Thursday, March 10, 2011

Paragraph 15

Leaders of religion, in every age, have hindered their people from attaining the shores of eternal salvation, inasmuch as they held the reins of authority in their mighty grasp. Some for the lust of leadership, others through want of knowledge and understanding, have been the cause of the deprivation of the people. By their sanction and authority, every Prophet of God hath drunk from the chalice of sacrifice, and winged His flight unto the heights of glory. What unspeakable cruelties they that have occupied the seats of authority and learning have inflicted upon the true Monarchs of the world, those Gems of divine virtue! Content with a transitory dominion, they have deprived themselves of an everlasting sovereignty. Thus, their eyes beheld not the light of the countenance of the Well-Beloved, nor did their ears hearken unto the sweet melodies of the Bird of Desire. For this reason, in all sacred books mention hath been made of the divines of every age. Thus He saith: "O people of the Book! Why disbelieve the signs of God to which ye yourselves have been witnesses?"[Qur'án 3:70] And also He saith: "O people of the Book! Why clothe ye the truth with falsehood? Why wittingly hide the truth?"[Qur'án 3:71] Again, He saith: "Say, O people of the Book! Why repel believers from the way of God?"[Qur'án 3:99] It is evident that by the "people of the Book," who have repelled their fellow-men from the straight path of God, is meant none other than the divines of that age, whose names and character have been revealed in the sacred books, and alluded to in the verses and traditions recorded therein, were you to observe with the eye of God.

As you can tell, this is the third of those four paragraphs that help us consider today's events in light of the past. He obviously draws our attention to that last part of paragraph 14, and gets us to focus on the leaders of religion. But we're not going to go there. Baha'u'llah did. And we don't need to repeat what He says so well.

By now, you know that we would normally point out the reference to the shores and draw your attention back to paragraph 1, or that we would identify the dual problems of lust of leadership and ignorance, or even the recurring theme of the bird. We would even look at the pattern of the three quotes from the Qu'ran, moving from disbelief to knowingly hiding the truth (probably due to lust for power) and therefore repelling people from the true Path.

Rather than looking at what is no more than a summary of this, we, instead, want to now look at why the Guardian says, "The friends, and particularly those who wish to become competent and useful teachers, should indeed consider it to be their first duty to acquaint themselves, as thoroughly as they can, with each and every detail contained in this Holy  Book..."

The more we study this Book, and the more we look at the minute details of how Baha'u'llah presents His case, the more we feel we can learn. It is truly an example of that humble truth, "The more we learn, the more we realize how little we know."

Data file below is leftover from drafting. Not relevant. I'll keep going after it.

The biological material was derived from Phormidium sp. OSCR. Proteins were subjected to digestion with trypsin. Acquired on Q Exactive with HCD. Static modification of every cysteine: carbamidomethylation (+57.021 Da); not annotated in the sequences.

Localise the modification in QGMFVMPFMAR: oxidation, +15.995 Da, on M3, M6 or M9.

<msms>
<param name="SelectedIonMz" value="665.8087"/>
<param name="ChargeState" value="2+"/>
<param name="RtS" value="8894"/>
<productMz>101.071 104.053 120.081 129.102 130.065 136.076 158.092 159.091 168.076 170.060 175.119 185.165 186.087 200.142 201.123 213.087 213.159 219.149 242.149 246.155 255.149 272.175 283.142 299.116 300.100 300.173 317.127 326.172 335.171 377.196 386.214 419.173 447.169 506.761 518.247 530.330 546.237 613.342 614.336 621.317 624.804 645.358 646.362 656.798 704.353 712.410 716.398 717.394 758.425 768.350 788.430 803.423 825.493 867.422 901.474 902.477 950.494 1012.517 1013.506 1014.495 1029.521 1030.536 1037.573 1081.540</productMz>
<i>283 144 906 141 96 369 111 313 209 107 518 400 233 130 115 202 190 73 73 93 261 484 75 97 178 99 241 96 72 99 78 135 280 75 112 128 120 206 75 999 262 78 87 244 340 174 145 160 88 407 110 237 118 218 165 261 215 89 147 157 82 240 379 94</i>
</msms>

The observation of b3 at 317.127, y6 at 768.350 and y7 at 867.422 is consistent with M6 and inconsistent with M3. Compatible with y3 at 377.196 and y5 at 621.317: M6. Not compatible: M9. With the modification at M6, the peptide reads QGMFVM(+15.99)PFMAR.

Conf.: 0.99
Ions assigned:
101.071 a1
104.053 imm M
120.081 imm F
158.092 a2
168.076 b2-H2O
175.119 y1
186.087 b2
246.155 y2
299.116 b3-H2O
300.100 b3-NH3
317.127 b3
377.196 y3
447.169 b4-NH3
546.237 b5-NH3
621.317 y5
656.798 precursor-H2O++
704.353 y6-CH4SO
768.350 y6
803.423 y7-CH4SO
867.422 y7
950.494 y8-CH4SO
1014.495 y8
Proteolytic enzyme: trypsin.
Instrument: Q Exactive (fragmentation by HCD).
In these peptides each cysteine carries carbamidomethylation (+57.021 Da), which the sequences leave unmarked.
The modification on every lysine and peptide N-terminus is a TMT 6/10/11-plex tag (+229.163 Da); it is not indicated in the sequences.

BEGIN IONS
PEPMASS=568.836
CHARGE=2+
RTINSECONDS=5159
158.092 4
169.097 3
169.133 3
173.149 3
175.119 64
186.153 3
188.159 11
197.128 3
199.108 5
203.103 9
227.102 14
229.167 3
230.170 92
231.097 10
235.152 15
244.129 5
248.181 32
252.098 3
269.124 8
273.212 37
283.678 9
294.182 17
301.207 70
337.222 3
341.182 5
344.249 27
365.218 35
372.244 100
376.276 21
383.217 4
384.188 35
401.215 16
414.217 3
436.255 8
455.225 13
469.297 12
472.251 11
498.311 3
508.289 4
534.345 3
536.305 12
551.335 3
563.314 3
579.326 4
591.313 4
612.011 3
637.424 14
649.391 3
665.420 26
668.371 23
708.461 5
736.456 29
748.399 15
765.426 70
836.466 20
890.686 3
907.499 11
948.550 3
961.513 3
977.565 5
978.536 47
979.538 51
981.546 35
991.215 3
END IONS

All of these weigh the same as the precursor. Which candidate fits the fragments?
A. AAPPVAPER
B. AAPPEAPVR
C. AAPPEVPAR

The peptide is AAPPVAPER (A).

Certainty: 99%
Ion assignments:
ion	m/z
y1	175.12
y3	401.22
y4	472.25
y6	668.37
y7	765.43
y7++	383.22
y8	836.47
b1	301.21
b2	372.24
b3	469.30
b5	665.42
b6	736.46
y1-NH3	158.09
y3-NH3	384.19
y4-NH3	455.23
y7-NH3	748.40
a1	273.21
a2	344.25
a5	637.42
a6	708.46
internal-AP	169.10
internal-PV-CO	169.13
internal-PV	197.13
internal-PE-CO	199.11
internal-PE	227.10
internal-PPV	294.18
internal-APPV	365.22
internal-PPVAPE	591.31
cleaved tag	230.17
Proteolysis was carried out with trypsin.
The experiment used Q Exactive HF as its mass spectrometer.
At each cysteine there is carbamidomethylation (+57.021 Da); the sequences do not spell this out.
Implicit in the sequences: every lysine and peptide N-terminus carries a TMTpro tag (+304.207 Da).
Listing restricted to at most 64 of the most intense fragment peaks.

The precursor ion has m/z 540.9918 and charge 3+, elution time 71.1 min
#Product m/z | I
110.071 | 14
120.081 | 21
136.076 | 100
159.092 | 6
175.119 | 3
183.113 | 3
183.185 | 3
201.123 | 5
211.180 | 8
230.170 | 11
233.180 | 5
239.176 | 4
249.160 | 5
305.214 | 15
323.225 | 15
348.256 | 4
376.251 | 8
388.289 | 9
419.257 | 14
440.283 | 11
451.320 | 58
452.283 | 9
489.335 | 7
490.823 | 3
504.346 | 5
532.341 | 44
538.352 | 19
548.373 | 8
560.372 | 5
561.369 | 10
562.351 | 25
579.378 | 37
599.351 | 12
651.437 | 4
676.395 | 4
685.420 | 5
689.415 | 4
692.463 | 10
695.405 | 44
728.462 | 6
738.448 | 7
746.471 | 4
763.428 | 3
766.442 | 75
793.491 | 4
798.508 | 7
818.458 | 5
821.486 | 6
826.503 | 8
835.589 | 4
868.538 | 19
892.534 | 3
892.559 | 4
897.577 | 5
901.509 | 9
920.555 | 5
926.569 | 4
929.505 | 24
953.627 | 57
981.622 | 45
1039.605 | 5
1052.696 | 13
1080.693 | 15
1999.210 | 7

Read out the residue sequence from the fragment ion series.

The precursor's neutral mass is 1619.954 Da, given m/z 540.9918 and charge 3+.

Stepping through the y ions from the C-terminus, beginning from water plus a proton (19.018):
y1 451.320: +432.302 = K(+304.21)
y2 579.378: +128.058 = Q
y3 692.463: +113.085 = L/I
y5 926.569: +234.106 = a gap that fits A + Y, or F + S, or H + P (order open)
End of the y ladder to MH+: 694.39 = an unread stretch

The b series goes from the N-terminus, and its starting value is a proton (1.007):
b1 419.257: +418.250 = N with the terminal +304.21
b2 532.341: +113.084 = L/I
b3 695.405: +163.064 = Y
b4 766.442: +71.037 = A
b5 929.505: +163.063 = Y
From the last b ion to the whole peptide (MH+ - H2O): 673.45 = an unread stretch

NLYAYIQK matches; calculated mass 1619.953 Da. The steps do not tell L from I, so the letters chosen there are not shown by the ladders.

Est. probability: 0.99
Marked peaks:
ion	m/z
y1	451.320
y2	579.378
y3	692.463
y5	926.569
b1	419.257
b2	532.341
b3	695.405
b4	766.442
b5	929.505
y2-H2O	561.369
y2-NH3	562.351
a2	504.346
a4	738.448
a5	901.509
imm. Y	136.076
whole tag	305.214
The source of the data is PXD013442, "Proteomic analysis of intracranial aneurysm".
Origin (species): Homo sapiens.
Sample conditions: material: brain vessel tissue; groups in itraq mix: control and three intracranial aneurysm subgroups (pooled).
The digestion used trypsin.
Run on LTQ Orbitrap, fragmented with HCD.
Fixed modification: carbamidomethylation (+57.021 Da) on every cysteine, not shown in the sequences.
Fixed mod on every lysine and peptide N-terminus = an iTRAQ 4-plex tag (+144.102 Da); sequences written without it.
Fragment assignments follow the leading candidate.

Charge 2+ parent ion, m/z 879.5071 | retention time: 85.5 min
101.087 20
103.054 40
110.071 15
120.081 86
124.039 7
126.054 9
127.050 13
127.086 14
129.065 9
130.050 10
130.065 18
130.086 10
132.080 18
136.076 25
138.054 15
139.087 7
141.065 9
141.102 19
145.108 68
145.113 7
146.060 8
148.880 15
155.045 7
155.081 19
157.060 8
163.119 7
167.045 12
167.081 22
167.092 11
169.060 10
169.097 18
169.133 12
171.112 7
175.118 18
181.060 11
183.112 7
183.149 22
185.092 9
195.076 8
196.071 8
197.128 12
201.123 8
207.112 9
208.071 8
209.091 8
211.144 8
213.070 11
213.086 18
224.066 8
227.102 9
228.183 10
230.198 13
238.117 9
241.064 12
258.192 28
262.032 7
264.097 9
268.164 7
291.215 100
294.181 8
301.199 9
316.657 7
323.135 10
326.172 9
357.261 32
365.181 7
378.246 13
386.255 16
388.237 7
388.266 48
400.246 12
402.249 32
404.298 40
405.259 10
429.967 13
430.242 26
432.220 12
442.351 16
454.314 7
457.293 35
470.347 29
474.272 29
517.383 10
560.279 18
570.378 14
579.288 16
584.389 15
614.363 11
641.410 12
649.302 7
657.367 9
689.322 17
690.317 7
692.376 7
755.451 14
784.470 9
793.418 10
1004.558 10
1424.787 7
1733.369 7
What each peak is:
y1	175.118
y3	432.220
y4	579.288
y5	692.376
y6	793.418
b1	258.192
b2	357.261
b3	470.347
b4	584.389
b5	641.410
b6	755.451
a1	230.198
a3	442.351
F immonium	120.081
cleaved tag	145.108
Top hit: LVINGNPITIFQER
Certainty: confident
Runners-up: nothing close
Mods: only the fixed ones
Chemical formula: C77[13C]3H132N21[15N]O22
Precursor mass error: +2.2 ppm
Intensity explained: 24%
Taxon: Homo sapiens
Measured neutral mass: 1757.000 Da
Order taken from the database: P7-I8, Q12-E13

What have we learned here, in this Book, about how Baha'u'llah would guide someone to the Faith?

The first thing that we think we have picked up is the gentle and careful approach He seems to take. As we have noticed in the past, Baha'u'llah begins His whole approach here by first reminding the reader of what has always been required in one's search for truth. This is nothing new, and the follower of any faith tradition, or no faith, would already recognize the truth of it. If you go in with your own preconceptions, then you are not open to hearing what might actually be true.

Once this is established, after the first half dozen paragraphs, He then goes on to talk about what they both already agree upon. The above paragraph, number 15, is in the middle of all of this. His audience is Muslim, and so He speaks about those Prophets that they already recognize: Noah, Hud, Salih, Abraham, Moses and Jesus. He does so simply and systematically.

As we have tried to point out, He slowly unfolds a new understanding of each of these Messengers, showing the similarities between Their stories. He gradually moves the reader through religious history, leading them towards the unmistakable conclusion that God never withholds His bounty and will always send a new Messenger to guide us onwards.

By this point, after taking so much time to get to this early paragraph, we have already changed our own personal teaching styles. We now recognize more clearly then ever that while we need to proclaim the Most Great Name, proclamation is not the same as personal and individual teaching. This is far more intimate and requires a greater capacity to listen closely to the one we are hoping "to bring into the fold" of the Faith. This "readiness to listen, with heightened spiritual perception" is what allows us to decide the "suitability of either the direct or indirect method of teaching". It is what enables us to better gauge how long we need to take in unfolding these truths.

Of course, we also recognize that this does not take years, even with the indirect method. By this point in the book, Baha'u'llah is already beginning to allude to the station of the Bab, through inferences and subtle hints. By this point in the book, He is ready to launch His incontrovertible argument, and goes into it in just a few more paragraphs.

Everything up to this point has been, in a sense, history. It has been a reframing of the historical understanding, to be sure, but history, nonetheless.

Now, as we move towards paragraph 24, things begin to shift. This is the time when we need to start buckling our spiritual seat belt, for He is getting ready to put the car into overdrive.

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